The following text is the original English version of an article I wrote at the end of last year, and which will be published soon in German in Neue Zeitschrift für Musik (3/2020; purchase here). Except for the addition of some links, the text is unchanged from my original. I will be writing more here about BA, and what they have been up to during lockdown, later this week. Stay tuned.
Bastard Assignments is a composer-performer collective that emerged around 2012 from among the student composers of Trinity Laban Conservatoire of Music and Dance in southeast London. Since 2013, and led by two of those students, Edward Henderson and Timothy Cape, it has been at the forefront of London’s lively DIY new music scene (which also includes groups and concert series such as Nonclassical, Music We’d Like to Hear, Weisslich, An Assembly and the London Contemporary Music Festival), putting on concerts in derelict or off-grid spaces. These include a bombed chapel, a tunnel under the Thames, police cells, and, in 2014–15, a series of concerts given in friends’ front rooms. Many of their concerts have featured a relatively small number of like-minded composers (among them Neo Hülcker, Andy Ingamells, Josh Spear and Caitlin Rowley), and in 2015 Henderson and Cape were formally joined by Rowley and Spear – two more former Trinity students.
From 2016, the quartet began to work increasingly collaboratively, composing pieces as a group as well as performing them. The inspiration came from Jennifer Walshe and David Helbich’s composer–performer workshop at Darmstadt, which was attended by Henderson and Spear. ‘From that process we got some ideas about a much more feedback-intensive compositional process’, Henderson tells me. ‘I remember thinking that we’re not using each other as a compositional resource. We could be opening up pieces to different ideas, different ways of doing things. Rather than bringing the finished piece and saying “this is how you would perform it”, it was “here’s the idea, and let’s talk about whether it works or not”.’
Although groups of composers have called themselves ‘collectives’ before – one example in London is the Camberwell Composer’s Collective, whose most well-known member is probably Anna Meredith – these are usually ways of sharing resources, staging concerts together, and increasing promotional impact. It is rare for composers to work truly collaboratively, making their music together like a rock band would. Intrigued by what Bastard Assigments were doing, in April 2019 I attended one of their rehearsals in a studio space in East London, to interview the group and get an idea of their working methods.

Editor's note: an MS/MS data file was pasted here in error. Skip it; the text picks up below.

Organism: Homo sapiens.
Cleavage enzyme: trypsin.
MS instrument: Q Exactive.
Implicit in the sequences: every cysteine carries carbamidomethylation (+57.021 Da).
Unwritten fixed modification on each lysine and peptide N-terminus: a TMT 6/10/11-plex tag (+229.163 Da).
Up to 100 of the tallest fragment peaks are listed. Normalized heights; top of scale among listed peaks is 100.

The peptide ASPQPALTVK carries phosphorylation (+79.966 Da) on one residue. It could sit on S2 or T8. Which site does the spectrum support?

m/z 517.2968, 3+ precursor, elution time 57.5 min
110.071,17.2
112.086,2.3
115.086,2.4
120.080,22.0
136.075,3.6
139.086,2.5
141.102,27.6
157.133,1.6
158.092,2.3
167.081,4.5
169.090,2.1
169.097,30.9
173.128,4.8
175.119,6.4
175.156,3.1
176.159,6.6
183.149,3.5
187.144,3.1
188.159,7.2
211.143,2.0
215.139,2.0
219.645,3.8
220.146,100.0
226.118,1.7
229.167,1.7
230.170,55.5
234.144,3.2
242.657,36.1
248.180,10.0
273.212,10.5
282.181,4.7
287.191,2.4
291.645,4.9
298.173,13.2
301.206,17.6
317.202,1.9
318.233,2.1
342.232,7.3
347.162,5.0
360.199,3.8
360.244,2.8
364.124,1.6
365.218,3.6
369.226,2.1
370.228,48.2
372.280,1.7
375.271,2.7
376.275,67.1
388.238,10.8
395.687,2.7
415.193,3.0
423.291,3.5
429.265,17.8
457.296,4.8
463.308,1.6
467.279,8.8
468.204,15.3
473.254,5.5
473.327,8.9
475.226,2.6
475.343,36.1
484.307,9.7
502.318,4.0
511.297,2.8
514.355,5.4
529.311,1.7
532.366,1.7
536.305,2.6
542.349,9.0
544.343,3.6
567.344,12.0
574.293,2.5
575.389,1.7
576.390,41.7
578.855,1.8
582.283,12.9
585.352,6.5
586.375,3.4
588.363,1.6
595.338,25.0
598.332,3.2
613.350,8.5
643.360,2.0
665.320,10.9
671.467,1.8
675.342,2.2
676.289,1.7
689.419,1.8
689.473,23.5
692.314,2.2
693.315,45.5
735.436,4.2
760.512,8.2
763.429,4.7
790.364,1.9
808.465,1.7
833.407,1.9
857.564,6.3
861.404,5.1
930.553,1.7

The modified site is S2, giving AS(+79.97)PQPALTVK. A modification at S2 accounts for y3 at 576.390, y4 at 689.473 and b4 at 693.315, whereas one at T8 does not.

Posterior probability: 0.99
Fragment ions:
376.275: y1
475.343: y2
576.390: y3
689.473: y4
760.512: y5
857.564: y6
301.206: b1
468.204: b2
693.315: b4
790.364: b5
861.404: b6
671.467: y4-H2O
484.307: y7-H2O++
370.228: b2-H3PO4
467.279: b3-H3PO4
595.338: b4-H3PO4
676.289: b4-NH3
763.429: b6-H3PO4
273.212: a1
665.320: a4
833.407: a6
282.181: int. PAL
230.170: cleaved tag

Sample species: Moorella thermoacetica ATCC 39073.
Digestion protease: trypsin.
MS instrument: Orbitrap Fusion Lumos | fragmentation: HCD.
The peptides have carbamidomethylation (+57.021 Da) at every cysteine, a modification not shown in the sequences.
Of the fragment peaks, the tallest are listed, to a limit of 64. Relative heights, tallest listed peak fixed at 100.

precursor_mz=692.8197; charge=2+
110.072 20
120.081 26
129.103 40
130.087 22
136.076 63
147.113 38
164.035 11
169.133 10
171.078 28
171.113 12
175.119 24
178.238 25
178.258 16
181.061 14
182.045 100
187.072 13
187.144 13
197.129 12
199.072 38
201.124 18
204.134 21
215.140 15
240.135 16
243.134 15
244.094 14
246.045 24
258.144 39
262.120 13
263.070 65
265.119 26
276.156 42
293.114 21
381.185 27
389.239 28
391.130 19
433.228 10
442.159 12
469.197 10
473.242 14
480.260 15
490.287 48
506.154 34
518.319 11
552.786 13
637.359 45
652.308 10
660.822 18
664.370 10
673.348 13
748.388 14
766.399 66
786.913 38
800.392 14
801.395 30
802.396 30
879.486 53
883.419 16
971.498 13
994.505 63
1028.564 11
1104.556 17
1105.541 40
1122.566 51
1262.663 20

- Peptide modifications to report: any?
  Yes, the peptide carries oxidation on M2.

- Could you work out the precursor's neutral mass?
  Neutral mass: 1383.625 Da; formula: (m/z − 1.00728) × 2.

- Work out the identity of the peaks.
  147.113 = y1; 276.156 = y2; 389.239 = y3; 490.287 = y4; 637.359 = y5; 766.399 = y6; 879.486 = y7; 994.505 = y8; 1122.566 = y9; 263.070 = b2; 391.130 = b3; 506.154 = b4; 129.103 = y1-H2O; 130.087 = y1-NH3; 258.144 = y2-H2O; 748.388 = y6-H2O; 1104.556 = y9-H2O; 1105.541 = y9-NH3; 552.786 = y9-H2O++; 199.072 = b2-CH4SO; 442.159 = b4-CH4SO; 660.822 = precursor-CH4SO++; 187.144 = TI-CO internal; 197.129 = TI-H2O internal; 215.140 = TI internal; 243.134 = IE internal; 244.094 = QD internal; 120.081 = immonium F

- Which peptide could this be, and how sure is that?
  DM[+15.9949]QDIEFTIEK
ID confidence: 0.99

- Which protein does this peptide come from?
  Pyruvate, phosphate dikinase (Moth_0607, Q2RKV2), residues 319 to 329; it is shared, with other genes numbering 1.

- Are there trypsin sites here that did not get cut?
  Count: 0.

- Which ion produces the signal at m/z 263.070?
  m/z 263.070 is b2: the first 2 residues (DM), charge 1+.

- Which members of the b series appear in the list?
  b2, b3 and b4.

When I arrived they had already been at work for two hours. Henderson, Rowley and Spear were seated on plastic chairs. Their teeth were clamped around bank cards, which they were twanging with their fingers. Cape was directing them. The piece they were rehearsing was in theory his, but the other three composers were all making suggestions – on different ways in which the cards could be flicked, how best to hold them to make a good sound, ways in which transitions between one sound and another might be made, and so on. The feeling was more like a laboratory than a rehearsal. Ideas were still being tested, the piece was coming together in real time with its performers, not in the composer’s study or ‘at the piano’.
On the studio floor were piles of objects. Some of them you would expect to see at an all-day rehearsal: instrument cases, sandwich bags, coffee cups, guitar amplifiers. Others were unexpected. There was a large cooking pot with drumsticks and glass bottles inside. A camera tripod. And a set of glittery hula hoops. On a large whiteboard on the wall was written a list of seemingly unconnected words: Popcorn, Car 1, Execution 1, American Werewolf, Dog, Foley, and so on. These were cues for Spear’s FEED, a 16-minute work involving all four members acting out scenes connected with horror and horror films.